Cerebral aneurysms are a weakness in the blood vessel’s wall that leads to a small focal dilation. The etiology is debated, but they most probably start as a congenital wall weakness and later enlarge and dilate; changing size and morphology as we age. The true prevalence of aneurysms in the general population is difficult to predict, but a reasonable estimate is ~5%. 15-20% of patients with an aneurysm will actually have multiple aneurysms. Risk factors for aneurysmal enlargement include older age, smoking, hypertension, atherosclerosis, drug use, head injury and heavy alcohol consumption. Some people suffer from other diseases predisposing them to aneurysms. There probably is a genetic component to aneurysms. If a person has two close family members who have suffered from an aneurysm, it is often recommended to perform surveillance imaging. Aneurysms have been found to occur in predictable arteries in the brain.

Aneurysms may either be identified after rupture (usually presenting as a hemorrhage), after imaging for a new neurologic problem or headaches, or incidentally on imaging for an unrelated issue.

If an aneurysm ruptures, a person often becomes very sick quickly. It is recommended that a ruptured aneurysm be treated quickly.

We are one of a few neurosurgeons in the Denver region performing surgical procedures for aneurysms.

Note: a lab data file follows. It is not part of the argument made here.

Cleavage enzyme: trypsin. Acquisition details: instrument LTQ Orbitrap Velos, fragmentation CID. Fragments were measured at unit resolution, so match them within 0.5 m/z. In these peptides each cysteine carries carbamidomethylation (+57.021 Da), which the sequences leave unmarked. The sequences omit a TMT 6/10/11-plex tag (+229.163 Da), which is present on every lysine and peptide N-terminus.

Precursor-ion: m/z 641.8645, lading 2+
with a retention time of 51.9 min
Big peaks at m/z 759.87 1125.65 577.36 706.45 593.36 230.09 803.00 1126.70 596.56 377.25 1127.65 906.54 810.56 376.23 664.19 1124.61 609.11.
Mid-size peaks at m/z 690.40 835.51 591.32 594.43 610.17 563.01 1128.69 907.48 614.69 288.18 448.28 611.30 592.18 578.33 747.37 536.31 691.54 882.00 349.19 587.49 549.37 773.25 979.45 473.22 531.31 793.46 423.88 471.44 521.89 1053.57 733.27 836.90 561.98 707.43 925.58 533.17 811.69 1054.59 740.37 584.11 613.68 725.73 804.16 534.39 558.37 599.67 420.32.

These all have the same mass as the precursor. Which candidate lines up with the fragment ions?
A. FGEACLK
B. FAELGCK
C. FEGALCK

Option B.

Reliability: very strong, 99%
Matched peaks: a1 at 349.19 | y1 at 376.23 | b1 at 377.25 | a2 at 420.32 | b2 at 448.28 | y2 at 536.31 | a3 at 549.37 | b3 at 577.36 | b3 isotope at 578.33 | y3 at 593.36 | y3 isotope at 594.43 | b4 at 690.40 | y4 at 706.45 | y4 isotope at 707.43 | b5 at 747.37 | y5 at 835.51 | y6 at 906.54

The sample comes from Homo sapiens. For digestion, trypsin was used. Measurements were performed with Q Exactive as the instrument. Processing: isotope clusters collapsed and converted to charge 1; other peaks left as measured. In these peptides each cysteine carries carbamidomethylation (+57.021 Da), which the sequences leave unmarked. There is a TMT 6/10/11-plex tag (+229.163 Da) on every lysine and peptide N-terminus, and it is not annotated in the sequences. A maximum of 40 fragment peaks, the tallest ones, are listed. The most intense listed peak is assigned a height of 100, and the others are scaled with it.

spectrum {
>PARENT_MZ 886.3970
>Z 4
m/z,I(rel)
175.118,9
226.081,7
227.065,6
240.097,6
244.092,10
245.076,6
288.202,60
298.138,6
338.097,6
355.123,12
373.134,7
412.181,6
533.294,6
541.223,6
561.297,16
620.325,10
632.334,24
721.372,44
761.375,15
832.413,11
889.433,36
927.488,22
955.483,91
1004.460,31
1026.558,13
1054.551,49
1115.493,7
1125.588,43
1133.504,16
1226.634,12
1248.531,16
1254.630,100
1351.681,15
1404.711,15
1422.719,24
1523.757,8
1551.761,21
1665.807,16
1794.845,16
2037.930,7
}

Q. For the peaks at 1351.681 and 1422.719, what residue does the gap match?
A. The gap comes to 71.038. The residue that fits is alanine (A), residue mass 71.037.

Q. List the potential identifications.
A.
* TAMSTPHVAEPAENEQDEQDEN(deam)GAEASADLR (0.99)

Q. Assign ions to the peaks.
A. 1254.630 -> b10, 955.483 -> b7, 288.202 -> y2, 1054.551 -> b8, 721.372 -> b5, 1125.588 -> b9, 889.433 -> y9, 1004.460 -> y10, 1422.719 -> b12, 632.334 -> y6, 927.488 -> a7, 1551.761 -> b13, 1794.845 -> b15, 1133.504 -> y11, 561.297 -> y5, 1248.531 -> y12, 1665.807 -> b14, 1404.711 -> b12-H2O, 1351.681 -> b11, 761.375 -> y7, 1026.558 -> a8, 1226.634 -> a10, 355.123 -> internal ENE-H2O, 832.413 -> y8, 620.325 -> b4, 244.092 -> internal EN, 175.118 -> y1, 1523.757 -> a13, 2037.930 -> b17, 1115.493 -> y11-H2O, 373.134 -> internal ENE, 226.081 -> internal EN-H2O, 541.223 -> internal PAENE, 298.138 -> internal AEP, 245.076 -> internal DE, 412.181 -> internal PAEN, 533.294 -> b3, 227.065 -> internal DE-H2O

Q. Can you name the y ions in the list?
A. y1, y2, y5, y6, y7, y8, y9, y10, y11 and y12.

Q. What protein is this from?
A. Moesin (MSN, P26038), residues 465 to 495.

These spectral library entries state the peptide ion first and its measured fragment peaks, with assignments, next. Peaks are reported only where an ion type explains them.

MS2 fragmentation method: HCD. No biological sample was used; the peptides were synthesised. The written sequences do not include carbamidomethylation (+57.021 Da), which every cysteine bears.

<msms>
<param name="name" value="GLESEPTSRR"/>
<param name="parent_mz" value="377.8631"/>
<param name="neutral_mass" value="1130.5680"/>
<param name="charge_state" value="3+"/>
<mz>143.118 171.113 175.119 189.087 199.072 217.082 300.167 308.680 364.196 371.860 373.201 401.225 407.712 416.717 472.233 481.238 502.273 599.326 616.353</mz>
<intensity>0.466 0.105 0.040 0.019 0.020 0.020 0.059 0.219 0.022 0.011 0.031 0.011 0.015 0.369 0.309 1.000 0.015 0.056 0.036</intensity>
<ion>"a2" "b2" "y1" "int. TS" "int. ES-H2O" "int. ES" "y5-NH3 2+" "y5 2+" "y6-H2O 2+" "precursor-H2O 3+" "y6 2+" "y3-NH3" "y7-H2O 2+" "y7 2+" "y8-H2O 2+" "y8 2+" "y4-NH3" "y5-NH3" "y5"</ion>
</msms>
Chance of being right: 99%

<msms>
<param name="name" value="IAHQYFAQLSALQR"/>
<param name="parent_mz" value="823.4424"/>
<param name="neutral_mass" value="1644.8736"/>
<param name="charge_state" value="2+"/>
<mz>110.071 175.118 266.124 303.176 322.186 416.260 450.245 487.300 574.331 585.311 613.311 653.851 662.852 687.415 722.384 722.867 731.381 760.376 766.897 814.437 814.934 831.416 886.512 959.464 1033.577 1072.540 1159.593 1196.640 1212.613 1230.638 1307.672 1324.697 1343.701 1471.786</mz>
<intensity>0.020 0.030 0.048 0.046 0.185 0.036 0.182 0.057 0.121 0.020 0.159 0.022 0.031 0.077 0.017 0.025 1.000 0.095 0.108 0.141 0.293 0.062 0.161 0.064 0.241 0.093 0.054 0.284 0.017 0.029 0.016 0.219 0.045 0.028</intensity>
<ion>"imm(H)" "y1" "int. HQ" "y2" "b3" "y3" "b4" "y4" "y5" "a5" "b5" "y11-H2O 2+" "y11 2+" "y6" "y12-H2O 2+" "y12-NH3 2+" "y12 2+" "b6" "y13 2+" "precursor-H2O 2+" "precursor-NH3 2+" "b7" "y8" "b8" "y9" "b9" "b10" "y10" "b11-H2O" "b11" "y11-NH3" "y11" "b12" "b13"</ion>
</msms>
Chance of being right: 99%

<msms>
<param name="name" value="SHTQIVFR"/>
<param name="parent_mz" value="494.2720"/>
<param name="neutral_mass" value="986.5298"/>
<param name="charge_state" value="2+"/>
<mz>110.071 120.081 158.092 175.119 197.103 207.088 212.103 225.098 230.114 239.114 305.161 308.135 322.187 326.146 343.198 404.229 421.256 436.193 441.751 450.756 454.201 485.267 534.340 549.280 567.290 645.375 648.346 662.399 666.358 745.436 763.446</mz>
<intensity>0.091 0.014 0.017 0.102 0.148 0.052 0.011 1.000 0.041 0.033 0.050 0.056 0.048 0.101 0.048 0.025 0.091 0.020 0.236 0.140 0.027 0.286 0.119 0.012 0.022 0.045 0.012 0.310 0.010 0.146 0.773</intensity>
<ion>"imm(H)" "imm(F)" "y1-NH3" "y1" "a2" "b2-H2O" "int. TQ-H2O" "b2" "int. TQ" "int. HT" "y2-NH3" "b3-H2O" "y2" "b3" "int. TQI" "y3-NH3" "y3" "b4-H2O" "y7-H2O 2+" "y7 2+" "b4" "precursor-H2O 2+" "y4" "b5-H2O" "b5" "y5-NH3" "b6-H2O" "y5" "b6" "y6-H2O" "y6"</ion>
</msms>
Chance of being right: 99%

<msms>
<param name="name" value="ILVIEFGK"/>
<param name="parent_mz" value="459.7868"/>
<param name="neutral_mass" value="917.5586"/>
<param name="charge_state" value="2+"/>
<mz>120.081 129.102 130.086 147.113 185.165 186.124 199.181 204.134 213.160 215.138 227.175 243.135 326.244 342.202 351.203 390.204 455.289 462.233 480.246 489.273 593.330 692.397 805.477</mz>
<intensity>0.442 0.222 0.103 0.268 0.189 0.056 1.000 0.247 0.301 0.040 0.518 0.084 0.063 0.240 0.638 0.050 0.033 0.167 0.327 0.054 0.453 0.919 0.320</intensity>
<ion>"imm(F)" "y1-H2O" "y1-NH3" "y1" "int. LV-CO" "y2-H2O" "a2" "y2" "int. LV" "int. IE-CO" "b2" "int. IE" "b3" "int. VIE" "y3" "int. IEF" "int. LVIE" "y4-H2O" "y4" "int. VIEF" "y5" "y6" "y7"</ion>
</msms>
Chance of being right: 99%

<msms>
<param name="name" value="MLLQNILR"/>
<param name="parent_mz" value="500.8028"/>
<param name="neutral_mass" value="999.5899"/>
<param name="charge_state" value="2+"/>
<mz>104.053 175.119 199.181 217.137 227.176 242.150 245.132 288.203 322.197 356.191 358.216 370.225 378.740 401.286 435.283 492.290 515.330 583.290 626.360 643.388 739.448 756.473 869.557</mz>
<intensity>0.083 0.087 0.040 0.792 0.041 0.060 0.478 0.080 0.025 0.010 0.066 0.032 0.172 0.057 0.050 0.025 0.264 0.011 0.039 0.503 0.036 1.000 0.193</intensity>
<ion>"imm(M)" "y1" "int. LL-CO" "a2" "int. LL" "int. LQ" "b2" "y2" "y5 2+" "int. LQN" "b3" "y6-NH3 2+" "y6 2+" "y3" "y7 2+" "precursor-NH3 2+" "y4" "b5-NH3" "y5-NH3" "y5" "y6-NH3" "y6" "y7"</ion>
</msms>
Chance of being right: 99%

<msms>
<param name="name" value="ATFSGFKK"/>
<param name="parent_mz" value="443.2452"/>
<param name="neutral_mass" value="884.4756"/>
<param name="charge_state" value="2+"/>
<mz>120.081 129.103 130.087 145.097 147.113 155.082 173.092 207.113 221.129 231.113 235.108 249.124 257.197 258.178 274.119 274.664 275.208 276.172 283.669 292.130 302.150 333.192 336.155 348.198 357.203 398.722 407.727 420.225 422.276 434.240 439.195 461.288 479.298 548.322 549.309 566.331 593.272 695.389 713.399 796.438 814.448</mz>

Great debate exists, however, as to the treatment of unruptured cerebral aneurysms. As a result there have been a number of efforts to determine the natural history of aneurysms. The International Study of Unruptured Intracranial Aneurysms (ISUIA) was a two-part research study attempting to evaluate this. Based on size and location, aneurysms smaller than 7mm appear to have a low risk of rupture. Rupture rates also vary on which artery the aneurysm arises from. Of course these are not steadfast rules. Any aneurysm may rupture at any time, and patients should be counseled regarding their specific risk factors for rupture and desire for prophylactic surgery. A young person with a 3mm aneurysm who is a smoker has a different risk profile to an older healthy patient with same size aneurysm. Any person with an aneurysm should be evaluated by a neurosurgeon.

There have been no identified conservative management strategies for aneurysm treatment other than changing modifiable risk factors, such as stopping smoking or treating blood pressure. Surgery is the only definitive treatment. Surgery may be performed as an open procedure where a metal clip is placed on the aneurysm or as an endovascular procedure where small metal coils are placed inside the aneurysm. In either strategy, the aneurysm is blocked so that it should not rupture. There are advantages and disadvantages to either procedure. A large study called the International Subarachnoid Aneurysm Trial (ISAT) was reported in 2002 to compare the two treatments. It appears that either treatment may successfully treat aneurysms.

At Rocky Mountain Brain & Spine Institute, we are one of a few neurosurgeons in the Denver region performing surgical procedures for aneurysms. We are BOARD CERTIFIED.

Unruptured MCA Aneurysm Clipping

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Unruptured pcom Aneurysm Clipping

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Coiling of an Aneurysm